Project description:The neonatal Fc receptor (FcRn) transports maternal IgG across epithelial barriers, thereby providing the fetus or newborn with humoral immunity before its immune system is fully functional. In newborn rats, FcRn transfers IgG from milk to blood by apical-to-basolateral transcytosis across intestinal epithelial cells. The pH difference between the apical (pH 6.0-6.5) and basolateral (pH 7.4) sides of intestinal epithelial cells facilitates the efficient unidirectional transport of IgG, because FcRn binds IgG at pH 6.0-6.5 but not at pH 7 or more. As milk passes through the neonatal intestine, maternal IgG is removed by FcRn-expressing cells in the proximal small intestine (duodenum and jejunum); remaining proteins are absorbed and degraded by FcRn-negative cells in the distal small intestine (ileum). Here we use electron tomography to make jejunal transcytosis visible directly in space and time, developing new labelling and detection methods to map individual nanogold-labelled Fc within transport vesicles and simultaneously to characterize these vesicles by immunolabelling. Combining electron tomography with a non-perturbing endocytic label allowed us to conclusively identify receptor-bound ligands, resolve interconnecting vesicles, determine whether a vesicle was microtubule-associated, and accurately trace FcRn-mediated transport of IgG. Our results present a complex picture in which Fc moves through networks of entangled tubular and irregular vesicles, only some of which are microtubule-associated, as it migrates to the basolateral surface. New features of transcytosis are elucidated, including transport involving multivesicular body inner vesicles/tubules and exocytosis through clathrin-coated pits. Markers for early, late and recycling endosomes each labelled vesicles in different and overlapping morphological classes, revealing spatial complexity in endo-lysosomal trafficking.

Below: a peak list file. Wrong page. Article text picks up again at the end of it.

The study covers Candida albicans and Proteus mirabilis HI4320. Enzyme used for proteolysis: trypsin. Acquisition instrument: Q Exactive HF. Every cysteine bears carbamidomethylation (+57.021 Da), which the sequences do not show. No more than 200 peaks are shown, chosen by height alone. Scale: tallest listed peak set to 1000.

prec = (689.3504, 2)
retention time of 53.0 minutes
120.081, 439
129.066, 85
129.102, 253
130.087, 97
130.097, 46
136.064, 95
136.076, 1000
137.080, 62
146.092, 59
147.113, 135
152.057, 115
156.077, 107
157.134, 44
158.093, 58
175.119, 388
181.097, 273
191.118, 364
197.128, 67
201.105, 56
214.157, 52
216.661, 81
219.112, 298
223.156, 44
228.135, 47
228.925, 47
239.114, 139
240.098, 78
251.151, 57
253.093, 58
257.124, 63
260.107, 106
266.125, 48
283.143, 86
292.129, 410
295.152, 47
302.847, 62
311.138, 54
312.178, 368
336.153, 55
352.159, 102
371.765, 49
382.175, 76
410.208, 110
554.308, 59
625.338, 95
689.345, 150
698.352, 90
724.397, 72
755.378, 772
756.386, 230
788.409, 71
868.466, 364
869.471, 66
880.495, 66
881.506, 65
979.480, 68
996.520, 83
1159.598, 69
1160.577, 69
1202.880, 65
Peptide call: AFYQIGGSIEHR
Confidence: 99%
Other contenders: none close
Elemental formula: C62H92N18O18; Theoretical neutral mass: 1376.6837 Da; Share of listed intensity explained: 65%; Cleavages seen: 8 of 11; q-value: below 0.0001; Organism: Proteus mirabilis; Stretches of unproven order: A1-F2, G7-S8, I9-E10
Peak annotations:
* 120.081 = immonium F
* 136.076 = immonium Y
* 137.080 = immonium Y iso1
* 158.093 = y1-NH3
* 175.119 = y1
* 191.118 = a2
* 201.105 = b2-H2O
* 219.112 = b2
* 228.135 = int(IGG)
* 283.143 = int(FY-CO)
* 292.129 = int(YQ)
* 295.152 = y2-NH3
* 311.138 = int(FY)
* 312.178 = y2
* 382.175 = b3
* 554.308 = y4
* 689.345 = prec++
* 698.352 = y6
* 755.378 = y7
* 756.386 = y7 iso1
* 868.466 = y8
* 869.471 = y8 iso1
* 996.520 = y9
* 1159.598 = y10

Project description:Studies of dietary fat absorption are generally conducted by using an animal model equipped with a lymph cannula. Although this animal model is widely accepted as the in vivo model of dietary fat absorption, the surgical techniques involved are challenging and expensive. Genetic manipulation of the animal model is also costly and time consuming. The alternative in vitro model is arguably more affordable, timesaving, and less challenging. Importantly, the in vitro model allows investigators to examine the enterocytes as an isolated system, reducing the complexity inherent in the whole organism model. This paper describes how human colon carcinoma cells (Caco-2) can serve as an in vitro model to study the enterocyte transport of lipids, and lipid-soluble drugs and vitamins. It explains the proper maintenance of Caco-2 cells and the preparation of their lipid mixture; and it further discusses the valuable option of using the permeable membrane system. Since differentiated Caco-2 cells are polarized, the main advantage of using the permeable membrane system is that it separates the apical from the basolateral compartment. Consequently, the lipid mixture can be added to the apical compartment while the lipoproteins can be collected from the basolateral compartment. In addition, the effectiveness of the lentivirus expression system in upregulating gene expression in Caco-2 cells is discussed. Lastly, this paper describes how to confirm the successful isolation of intestinal lipoproteins by transmission electron microscopy (TEM).